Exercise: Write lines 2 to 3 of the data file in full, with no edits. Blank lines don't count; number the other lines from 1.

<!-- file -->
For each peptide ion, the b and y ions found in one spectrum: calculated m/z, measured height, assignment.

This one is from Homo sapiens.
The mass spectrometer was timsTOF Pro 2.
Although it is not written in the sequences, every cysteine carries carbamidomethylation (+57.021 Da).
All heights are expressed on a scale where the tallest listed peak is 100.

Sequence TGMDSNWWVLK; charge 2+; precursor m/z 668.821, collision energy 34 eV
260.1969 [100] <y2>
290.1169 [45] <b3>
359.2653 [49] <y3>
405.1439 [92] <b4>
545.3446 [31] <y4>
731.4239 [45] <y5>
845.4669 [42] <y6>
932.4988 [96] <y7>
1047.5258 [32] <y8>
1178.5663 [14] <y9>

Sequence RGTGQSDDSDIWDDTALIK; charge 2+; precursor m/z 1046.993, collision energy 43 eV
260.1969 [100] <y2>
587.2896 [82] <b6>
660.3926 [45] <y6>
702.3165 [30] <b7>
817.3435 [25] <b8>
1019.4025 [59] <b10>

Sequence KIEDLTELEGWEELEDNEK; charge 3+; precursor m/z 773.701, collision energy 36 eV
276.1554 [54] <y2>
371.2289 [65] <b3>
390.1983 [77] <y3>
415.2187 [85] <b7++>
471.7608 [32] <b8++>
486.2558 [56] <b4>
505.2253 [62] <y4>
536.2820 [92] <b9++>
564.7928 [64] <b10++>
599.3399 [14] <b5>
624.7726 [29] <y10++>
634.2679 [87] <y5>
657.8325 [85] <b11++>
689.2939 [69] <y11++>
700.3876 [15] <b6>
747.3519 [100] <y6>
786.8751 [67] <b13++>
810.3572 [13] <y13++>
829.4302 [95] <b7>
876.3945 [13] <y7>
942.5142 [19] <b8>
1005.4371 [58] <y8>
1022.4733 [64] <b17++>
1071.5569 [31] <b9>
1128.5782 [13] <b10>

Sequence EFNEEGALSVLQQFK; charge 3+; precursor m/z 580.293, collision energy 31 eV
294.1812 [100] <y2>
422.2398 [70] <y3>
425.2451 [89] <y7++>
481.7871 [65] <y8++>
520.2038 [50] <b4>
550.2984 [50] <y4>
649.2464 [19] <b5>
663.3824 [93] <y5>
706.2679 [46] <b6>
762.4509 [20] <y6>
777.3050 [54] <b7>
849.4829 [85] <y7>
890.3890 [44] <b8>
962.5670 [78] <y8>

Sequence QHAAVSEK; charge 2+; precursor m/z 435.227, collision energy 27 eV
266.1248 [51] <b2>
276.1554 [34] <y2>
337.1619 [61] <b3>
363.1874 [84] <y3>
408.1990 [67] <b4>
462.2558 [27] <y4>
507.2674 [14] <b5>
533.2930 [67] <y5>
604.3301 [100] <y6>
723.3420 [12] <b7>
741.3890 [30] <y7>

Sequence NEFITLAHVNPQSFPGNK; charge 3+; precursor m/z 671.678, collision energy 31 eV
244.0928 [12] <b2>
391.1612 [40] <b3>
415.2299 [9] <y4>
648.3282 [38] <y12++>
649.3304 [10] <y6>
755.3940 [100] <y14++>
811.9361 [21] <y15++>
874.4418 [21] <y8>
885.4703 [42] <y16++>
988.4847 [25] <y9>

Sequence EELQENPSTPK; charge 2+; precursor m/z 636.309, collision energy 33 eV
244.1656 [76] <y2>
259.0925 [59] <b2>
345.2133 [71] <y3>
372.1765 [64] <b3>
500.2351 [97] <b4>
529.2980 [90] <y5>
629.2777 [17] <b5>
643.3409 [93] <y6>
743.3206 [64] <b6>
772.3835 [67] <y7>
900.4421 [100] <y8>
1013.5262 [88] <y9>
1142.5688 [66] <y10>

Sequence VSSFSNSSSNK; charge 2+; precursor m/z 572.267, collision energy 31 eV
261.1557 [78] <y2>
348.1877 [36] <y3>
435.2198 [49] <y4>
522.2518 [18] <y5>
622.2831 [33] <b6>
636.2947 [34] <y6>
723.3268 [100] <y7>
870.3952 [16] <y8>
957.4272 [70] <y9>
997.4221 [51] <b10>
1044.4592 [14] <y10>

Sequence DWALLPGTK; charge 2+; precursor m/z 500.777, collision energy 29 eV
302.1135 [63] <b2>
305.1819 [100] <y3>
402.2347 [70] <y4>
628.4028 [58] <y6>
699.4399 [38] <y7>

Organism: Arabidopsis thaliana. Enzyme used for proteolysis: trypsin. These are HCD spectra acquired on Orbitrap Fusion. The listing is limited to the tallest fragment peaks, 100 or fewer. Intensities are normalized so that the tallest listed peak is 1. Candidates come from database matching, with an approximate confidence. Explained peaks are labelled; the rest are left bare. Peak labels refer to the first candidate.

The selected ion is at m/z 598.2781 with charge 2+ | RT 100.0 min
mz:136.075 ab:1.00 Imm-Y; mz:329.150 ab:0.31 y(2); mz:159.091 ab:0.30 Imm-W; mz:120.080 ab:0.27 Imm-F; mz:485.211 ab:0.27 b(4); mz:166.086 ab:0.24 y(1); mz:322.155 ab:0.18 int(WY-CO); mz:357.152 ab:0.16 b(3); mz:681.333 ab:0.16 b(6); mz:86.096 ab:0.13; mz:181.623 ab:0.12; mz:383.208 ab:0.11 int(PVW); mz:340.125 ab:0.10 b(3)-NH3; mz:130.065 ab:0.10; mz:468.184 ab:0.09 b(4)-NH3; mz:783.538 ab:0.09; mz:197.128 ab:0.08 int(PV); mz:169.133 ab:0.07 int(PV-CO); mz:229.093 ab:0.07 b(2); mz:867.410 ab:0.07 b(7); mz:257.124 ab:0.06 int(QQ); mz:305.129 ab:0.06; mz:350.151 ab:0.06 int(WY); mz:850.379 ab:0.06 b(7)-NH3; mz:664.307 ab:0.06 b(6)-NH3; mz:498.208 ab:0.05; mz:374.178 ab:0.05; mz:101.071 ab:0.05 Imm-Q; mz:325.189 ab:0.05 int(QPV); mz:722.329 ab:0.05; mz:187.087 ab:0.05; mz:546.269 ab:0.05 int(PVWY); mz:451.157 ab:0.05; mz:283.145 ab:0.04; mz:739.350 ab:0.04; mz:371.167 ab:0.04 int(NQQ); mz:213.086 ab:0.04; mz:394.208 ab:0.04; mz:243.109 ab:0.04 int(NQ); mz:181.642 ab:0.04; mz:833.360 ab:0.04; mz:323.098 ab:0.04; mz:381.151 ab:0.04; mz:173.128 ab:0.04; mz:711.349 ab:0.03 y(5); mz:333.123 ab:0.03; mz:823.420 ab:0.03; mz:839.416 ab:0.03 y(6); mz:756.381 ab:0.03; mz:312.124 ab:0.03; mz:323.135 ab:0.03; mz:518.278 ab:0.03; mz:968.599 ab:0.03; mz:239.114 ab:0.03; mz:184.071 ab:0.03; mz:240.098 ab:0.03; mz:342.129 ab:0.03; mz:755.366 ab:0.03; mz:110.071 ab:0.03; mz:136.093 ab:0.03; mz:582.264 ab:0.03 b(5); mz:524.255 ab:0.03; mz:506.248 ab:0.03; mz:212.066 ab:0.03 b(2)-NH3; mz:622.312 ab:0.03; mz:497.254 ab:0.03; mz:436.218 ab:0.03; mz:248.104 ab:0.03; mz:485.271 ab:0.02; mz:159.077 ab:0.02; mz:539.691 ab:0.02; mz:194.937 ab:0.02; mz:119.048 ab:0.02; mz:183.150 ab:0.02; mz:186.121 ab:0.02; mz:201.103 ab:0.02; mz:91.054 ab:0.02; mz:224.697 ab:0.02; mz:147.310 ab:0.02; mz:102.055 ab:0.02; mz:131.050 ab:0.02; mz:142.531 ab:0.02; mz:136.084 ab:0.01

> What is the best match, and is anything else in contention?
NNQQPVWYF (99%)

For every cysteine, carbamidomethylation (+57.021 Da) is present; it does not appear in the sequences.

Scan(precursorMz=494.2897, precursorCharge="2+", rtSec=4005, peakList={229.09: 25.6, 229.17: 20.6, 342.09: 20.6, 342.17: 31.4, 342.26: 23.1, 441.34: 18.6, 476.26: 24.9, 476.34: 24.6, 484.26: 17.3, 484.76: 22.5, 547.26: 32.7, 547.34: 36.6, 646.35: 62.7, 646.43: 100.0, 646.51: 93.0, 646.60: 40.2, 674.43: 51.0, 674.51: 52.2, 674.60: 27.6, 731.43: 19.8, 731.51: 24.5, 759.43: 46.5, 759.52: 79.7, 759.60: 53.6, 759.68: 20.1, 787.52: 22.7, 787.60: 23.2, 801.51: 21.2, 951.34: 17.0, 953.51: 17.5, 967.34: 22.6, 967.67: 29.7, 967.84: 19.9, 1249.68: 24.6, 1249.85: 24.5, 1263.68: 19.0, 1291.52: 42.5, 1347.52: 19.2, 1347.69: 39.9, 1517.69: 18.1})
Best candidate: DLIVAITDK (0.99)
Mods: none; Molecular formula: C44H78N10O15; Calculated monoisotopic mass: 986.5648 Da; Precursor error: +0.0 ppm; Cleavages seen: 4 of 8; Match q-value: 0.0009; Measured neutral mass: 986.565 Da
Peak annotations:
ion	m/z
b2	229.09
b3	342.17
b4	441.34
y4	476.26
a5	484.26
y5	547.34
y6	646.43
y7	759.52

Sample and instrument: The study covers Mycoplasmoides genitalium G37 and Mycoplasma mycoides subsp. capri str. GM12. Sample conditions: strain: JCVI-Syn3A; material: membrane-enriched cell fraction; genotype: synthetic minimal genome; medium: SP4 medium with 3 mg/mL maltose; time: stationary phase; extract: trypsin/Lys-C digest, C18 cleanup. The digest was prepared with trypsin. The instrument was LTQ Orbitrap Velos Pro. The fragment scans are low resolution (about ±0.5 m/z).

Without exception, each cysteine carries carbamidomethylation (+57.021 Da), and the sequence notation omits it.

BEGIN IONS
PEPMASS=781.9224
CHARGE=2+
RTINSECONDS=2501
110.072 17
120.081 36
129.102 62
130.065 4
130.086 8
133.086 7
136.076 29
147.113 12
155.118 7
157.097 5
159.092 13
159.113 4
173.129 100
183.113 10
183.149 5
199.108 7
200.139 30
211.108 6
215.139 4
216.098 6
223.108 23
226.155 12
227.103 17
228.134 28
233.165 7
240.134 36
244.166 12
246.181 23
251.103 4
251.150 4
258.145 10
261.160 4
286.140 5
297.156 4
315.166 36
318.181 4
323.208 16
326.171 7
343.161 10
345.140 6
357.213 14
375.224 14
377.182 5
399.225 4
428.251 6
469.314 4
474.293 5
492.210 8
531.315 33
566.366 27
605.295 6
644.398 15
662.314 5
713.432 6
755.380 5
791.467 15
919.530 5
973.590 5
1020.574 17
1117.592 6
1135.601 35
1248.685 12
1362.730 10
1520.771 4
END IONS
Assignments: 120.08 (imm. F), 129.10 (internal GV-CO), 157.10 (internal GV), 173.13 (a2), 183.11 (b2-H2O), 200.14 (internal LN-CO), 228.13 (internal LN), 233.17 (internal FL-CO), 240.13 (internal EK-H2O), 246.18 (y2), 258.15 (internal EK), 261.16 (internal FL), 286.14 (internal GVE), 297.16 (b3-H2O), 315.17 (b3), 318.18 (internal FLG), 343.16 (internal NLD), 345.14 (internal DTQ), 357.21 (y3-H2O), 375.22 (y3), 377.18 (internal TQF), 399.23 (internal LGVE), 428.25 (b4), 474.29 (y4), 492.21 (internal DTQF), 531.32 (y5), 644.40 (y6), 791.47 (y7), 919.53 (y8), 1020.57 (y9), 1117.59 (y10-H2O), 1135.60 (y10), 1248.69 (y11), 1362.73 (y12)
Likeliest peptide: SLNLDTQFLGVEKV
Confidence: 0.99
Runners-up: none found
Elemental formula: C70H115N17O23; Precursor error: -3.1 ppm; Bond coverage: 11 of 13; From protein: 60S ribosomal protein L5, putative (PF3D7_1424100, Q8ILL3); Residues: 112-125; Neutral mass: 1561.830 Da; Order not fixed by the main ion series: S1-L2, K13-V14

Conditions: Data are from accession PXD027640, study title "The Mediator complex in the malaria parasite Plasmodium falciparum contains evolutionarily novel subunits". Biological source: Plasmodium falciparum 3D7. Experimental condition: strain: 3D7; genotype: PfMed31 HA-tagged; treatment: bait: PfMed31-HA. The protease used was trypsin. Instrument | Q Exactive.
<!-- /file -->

This one is from Homo sapiens.
The mass spectrometer was timsTOF Pro 2.